- - Tuesday, May 24, 2011

KENT, England — Increasing amounts of ash from Iceland’s Grimsvotn volcano have prompted questions about what European air traffic regulators learned from last year’s Eyjafjallajokull eruption, which stranded 10 million travelers when authorities closed airspace for more than eight days.

“Last year, the airport closures spun out of control,” said Frank Furedi, a sociology professor at the University of Kent who studies risk awareness. “What [authorities] have now realized is that they have far more leeway to take a calculated risk.”

Volcanic ash is drifting over Scotland and heading farther south. More than 500 flights have been canceled in Britain.

Scotland and Northern Ireland have closed their airspace, and airlines such as British Airways, KLM and Aer Lingus have grounded their planes. Fears of more closures are mounting.

Ash reached Norway on Tuesday, and Hamburg in northern Germany is bracing for closures.

Other countries are monitoring the situation. Ash isn’t expected to reach France before Friday, and authorities don’t plan to ground flights, the French environment minister said.

“It comes down to wind direction,” said Richard Taylor, a spokesman for Britain’s Civil Aviation Authority. “It’s just unlucky that wind patterns from the northwest carrying ash over northern Europe have coincided with the major eruptions.”

Andrew Doyle, head of content for aviation industry website FlightGlobal.com, said the industry was unprepared for the ash cloud last year because Europe had experienced few volcanic eruptions in recent history.

“In the past, it was feasible to say, ‘We will never fly through any concentration of ash,’ ” he said. “During the past 12 months, the industry has been working hard with meteorologists to develop procedures to allow planes to fly around and through low concentrations of ash.”

Nevertheless, memories abound of last year’s flight disruptions, which cost the airline industry billions of dollars.

Even Air Force One is concerned about disruption: President Obama cut short his visit to Ireland on Monday and left for Britain a night early rather than risk being stranded because of ash.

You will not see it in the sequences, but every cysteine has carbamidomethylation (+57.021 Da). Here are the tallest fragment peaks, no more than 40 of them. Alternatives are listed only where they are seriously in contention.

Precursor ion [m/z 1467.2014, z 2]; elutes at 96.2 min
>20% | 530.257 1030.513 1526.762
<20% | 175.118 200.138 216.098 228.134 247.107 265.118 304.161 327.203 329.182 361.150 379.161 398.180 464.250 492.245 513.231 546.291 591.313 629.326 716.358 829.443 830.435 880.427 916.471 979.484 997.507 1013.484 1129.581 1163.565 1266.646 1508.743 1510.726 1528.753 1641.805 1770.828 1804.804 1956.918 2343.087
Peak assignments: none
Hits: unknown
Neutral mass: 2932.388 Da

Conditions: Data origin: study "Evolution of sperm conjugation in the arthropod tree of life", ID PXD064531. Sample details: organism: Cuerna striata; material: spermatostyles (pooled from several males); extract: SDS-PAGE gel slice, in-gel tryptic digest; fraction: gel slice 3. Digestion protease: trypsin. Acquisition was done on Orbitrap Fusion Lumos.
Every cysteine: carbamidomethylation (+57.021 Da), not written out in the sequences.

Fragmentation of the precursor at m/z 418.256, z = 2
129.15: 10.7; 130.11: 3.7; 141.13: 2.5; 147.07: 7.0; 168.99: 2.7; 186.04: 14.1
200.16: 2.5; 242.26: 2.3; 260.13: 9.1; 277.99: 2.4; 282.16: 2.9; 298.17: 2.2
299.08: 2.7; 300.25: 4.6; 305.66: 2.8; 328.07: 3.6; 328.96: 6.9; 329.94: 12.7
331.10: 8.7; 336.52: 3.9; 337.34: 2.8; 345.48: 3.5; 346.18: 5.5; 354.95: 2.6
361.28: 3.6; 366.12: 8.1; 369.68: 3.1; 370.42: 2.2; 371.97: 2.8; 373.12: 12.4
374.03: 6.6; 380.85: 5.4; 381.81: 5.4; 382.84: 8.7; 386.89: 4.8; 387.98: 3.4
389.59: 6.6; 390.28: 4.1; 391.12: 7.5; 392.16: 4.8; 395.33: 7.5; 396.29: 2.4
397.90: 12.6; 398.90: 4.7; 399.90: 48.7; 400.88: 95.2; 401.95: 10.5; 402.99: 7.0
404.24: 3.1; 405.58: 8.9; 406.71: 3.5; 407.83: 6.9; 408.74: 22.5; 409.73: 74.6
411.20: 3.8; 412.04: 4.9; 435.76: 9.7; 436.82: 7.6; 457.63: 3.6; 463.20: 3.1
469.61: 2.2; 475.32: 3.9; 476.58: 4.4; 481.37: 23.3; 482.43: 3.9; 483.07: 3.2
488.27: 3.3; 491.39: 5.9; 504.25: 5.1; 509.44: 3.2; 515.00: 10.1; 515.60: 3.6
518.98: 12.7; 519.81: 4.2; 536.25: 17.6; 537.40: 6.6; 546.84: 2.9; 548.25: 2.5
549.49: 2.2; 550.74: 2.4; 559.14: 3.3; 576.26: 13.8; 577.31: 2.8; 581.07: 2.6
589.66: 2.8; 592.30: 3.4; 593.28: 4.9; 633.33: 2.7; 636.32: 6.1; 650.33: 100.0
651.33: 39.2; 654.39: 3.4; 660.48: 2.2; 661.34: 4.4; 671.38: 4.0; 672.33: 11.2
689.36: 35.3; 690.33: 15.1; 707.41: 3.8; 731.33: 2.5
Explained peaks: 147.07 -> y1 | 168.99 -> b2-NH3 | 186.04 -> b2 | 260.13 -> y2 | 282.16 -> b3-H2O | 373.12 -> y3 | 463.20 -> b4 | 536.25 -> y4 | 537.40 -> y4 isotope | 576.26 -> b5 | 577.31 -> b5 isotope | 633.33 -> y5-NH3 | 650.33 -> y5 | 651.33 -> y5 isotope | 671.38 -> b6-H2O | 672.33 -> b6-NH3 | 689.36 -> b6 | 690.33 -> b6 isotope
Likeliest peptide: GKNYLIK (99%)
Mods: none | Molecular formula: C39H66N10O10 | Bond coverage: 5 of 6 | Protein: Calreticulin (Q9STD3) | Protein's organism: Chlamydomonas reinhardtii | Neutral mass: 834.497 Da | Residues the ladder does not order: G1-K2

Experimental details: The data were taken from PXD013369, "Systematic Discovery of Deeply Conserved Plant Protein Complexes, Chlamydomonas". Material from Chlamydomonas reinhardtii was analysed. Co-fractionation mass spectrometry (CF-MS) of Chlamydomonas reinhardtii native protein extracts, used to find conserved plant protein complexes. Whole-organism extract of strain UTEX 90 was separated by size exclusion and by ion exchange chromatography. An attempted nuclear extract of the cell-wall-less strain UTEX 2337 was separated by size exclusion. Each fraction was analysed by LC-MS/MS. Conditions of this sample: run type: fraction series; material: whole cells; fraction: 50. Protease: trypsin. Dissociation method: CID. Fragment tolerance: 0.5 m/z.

Mr. Obama is due to arrive in Poland on a state visit Friday, having missed the funeral of Polish President Lech Kaczynski last year because of Eyjafjallajokull’s ash cloud. No further changes to the president’s travel plans have been announced.

Grimsvotn, which began erupting Saturday, is thought to be significantly more powerful than Eyjafjallajokull.

Volcanologist Steve Blake, who was unable to fly to Iceland as planned Tuesday, said the risks are real.

When ash density is high, “the air gets sucked into the engine and stops the engines,” he said.

“The more particles [there are], the riskier it is,” Mr. Blake said. “If you are flying for a short period through any given density, it isn’t so bad as flying through any given density for a long distance.”

The amount of ash spewing from the volcano tapered off dramatically Tuesday, Elin Jonasdottir, a forecaster at Iceland’s meteorological office, told the Associated Press. Because the plume’s height has decreased to about 16,000 feet, she said, the ash won’t travel far and most likely will fall to the ground near its source.

Meanwhile, the airlines are starting to chafe.

Ryanair CEO Michael O’Leary said air travel authorities are overreacting. He said the budget airline conducted its own one-hour “verification flight” over Scotland and demanded that airspace over the United Kingdom reopen.

Amanda Brown reported from Kent, and Jason Walsh reported from Dublin.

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